'Boys Don't Cry' John Lotter Asks Supreme Court to Review Case

By Dyanna Quizon, Esq. on February 03, 2012 | Last updated on March 21, 2019

Nebraska death row inmate John Lotter, one of the infamous inspirations to the 1999 Oscar-winning movie "Boys Don't Cry," is seeking review of his case from the nation's highest court.

Lotter was sentenced to death for his role in murdering Teena Brandon, Lisa Lambert and Philip DeVine in Humboldt in 1993. Brandon was a 21-year-old woman who lived briefly as a man, while the two other victims were witnesses to the killing. Their deaths brought outrage against the convicted killers and Richardson County authorities for their role in the case. Days before his murder, Brandon had reported being raped by Lotter and co-defendant Thomas Nissen.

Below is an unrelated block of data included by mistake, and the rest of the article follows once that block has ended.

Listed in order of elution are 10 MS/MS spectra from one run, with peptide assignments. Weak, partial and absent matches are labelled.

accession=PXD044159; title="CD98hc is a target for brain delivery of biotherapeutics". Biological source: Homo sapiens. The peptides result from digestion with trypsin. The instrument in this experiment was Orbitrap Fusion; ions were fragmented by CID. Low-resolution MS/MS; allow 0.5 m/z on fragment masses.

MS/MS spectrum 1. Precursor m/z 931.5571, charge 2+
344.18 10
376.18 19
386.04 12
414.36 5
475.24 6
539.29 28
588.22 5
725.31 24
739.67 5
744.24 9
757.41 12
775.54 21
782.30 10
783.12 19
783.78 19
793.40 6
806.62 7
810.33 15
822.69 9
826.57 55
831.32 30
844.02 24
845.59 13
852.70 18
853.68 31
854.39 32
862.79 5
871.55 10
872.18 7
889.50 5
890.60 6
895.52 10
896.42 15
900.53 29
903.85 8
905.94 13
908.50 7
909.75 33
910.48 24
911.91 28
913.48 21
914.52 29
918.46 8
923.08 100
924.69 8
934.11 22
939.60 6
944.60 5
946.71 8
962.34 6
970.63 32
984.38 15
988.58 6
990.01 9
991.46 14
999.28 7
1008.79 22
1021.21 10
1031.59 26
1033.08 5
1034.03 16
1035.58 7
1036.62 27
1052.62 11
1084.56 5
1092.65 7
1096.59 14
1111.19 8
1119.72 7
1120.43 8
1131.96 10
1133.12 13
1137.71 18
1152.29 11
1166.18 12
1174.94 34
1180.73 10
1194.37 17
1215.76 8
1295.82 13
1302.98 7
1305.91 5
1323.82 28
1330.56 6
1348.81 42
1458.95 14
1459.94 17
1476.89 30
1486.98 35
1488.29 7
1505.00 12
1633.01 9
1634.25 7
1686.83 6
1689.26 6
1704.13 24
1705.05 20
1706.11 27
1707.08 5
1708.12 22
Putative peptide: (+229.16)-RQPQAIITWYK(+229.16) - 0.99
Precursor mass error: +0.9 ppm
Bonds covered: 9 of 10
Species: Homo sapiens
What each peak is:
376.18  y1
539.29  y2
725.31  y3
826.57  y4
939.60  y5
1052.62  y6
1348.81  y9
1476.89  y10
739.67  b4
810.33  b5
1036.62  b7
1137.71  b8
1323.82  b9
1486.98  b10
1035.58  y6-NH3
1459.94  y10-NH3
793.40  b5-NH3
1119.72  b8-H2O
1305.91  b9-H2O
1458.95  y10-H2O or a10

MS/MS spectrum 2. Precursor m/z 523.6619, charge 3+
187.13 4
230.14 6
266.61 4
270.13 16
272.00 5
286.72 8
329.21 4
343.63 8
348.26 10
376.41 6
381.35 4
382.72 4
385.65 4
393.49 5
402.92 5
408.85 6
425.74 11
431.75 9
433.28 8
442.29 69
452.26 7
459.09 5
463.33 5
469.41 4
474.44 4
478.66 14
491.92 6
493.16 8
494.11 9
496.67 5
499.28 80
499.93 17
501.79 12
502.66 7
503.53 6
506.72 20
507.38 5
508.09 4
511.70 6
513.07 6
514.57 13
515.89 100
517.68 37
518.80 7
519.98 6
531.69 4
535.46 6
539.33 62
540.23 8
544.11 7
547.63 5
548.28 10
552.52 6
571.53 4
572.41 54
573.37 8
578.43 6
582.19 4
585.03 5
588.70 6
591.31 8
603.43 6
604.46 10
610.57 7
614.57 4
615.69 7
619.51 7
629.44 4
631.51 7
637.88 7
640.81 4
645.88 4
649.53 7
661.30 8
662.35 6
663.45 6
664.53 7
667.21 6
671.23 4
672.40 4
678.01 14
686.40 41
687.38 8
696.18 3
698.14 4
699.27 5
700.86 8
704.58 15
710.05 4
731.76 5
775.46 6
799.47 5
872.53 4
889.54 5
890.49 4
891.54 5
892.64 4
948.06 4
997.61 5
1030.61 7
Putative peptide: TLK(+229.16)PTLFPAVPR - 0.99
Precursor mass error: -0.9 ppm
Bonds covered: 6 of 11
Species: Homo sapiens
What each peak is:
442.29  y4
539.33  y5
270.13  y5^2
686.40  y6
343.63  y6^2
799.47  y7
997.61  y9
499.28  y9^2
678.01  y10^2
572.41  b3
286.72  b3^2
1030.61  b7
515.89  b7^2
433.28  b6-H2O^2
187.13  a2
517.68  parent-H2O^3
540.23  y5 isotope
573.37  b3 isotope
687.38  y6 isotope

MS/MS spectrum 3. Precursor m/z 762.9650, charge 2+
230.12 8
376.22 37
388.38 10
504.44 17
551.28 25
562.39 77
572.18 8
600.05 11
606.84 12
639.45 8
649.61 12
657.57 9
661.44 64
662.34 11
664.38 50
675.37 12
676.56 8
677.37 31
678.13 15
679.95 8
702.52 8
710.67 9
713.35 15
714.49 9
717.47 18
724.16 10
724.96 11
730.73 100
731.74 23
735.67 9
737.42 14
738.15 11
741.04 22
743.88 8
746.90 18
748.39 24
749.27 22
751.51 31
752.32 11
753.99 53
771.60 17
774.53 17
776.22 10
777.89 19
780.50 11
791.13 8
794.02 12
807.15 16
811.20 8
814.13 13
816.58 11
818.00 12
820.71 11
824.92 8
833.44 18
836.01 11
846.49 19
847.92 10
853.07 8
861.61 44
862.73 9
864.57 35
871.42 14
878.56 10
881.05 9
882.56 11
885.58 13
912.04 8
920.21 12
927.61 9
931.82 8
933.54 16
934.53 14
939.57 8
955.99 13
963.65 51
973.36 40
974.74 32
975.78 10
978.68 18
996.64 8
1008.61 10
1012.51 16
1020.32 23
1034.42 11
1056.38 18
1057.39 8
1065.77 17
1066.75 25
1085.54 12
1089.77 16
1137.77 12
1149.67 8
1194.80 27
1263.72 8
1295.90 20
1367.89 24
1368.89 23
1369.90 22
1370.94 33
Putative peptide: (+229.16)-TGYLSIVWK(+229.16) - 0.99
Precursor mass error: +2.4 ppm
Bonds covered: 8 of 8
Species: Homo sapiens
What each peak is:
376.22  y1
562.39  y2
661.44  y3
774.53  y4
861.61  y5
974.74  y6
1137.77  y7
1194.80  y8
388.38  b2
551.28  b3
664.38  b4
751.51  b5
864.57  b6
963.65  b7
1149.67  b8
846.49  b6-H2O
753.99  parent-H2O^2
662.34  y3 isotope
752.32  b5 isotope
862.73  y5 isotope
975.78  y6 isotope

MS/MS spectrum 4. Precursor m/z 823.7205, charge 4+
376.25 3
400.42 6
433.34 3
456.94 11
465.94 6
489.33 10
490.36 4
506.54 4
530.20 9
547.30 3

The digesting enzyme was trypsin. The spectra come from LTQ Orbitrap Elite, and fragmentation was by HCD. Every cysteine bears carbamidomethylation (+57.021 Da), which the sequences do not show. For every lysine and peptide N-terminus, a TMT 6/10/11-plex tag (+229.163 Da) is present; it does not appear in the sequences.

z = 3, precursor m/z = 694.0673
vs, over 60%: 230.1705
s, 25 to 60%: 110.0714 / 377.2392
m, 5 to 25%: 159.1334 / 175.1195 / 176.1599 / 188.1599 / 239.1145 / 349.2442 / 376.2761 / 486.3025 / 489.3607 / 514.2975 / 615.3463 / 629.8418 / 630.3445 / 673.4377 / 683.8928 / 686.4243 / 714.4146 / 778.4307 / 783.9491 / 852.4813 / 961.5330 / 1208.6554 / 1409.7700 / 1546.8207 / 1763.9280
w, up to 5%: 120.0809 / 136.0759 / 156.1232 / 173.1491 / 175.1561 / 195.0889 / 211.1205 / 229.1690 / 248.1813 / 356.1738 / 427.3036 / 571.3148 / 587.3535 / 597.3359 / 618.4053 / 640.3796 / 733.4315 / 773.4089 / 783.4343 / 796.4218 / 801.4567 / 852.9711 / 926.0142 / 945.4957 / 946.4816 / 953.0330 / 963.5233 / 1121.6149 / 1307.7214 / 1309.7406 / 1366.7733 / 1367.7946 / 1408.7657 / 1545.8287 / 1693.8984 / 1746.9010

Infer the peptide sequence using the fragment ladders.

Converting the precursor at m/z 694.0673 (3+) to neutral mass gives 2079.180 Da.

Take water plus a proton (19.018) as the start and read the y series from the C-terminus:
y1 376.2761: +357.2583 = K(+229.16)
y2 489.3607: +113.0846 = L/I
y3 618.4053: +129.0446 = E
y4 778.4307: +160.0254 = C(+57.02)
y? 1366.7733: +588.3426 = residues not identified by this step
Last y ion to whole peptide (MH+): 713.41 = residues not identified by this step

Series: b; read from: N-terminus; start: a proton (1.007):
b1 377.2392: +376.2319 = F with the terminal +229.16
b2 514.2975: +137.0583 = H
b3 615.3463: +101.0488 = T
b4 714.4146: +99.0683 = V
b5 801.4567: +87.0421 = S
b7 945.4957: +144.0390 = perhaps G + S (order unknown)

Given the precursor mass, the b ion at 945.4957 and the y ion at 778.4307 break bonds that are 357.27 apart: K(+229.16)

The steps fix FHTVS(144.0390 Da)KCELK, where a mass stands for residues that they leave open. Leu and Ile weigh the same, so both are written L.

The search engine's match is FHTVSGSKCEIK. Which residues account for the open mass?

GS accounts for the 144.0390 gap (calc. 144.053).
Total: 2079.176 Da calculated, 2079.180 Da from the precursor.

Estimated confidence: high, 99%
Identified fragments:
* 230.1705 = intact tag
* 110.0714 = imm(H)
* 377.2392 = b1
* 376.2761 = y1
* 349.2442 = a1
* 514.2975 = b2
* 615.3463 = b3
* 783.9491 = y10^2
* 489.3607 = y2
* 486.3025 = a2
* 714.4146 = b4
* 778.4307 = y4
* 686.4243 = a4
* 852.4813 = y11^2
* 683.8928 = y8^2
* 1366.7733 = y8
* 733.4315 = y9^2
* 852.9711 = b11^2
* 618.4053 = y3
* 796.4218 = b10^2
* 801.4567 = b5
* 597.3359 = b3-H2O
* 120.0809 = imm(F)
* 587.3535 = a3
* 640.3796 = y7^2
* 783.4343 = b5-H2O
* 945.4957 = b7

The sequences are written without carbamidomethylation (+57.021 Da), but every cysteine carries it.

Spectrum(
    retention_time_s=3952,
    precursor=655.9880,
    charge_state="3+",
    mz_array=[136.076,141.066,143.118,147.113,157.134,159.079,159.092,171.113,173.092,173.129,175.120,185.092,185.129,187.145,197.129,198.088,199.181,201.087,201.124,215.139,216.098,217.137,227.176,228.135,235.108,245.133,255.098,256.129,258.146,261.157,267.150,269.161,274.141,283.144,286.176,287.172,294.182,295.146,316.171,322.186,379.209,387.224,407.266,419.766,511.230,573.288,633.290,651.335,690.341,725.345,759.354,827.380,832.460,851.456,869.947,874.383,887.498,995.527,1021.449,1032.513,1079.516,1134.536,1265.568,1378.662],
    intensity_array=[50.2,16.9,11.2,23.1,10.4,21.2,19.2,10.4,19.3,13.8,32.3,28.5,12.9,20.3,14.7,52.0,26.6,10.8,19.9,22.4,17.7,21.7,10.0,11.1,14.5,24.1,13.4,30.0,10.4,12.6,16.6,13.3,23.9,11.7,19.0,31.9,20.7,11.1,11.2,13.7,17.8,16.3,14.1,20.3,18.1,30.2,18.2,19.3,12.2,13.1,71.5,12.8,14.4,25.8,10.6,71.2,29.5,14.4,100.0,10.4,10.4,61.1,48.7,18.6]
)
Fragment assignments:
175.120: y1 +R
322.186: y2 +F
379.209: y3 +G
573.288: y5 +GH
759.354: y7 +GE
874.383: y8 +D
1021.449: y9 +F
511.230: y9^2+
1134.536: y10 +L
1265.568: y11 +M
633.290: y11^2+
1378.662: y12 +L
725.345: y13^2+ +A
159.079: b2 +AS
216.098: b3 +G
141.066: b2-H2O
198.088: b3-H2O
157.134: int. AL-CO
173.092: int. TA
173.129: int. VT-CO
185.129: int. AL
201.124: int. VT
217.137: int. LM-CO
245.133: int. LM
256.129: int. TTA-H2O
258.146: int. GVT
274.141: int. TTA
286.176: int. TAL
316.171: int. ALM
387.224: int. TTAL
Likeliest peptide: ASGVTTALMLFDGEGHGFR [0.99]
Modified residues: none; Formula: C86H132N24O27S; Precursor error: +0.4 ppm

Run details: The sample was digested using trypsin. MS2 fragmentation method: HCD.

Lotter was later betrayed by Nissen, who made a deal with prosecutors to avoid the death penalty by testifying that Lotter had fired the death bullets into all three victims. However, Nissen reportedly recanted in 2007 and said it was he who shot them, according to the Lincoln Journal Star.

Lotter appealed his conviction, claiming - among other things - that Nissen was threatened with torture to coerce him into placing the blame on Lotter. However, his appeal was rejected by the Nebraska Supreme Court, the U.S. District Court of Nebraska, and finally the Eighth Circuit Court of Appeals in August.

Although the three-judge panel was split in its decision, the Eighth Circuit also refused a hearing by the full court in October.

In his dissent, U.S. Judge Kermit Bye stated he would have allowed Lotter's appeal based on several of Lotter's claims, including prosecutor misrepresentation.

Lotter is one of 11 men currently on Nebraska's death row. He has been on death row since Feb. 21, 1996.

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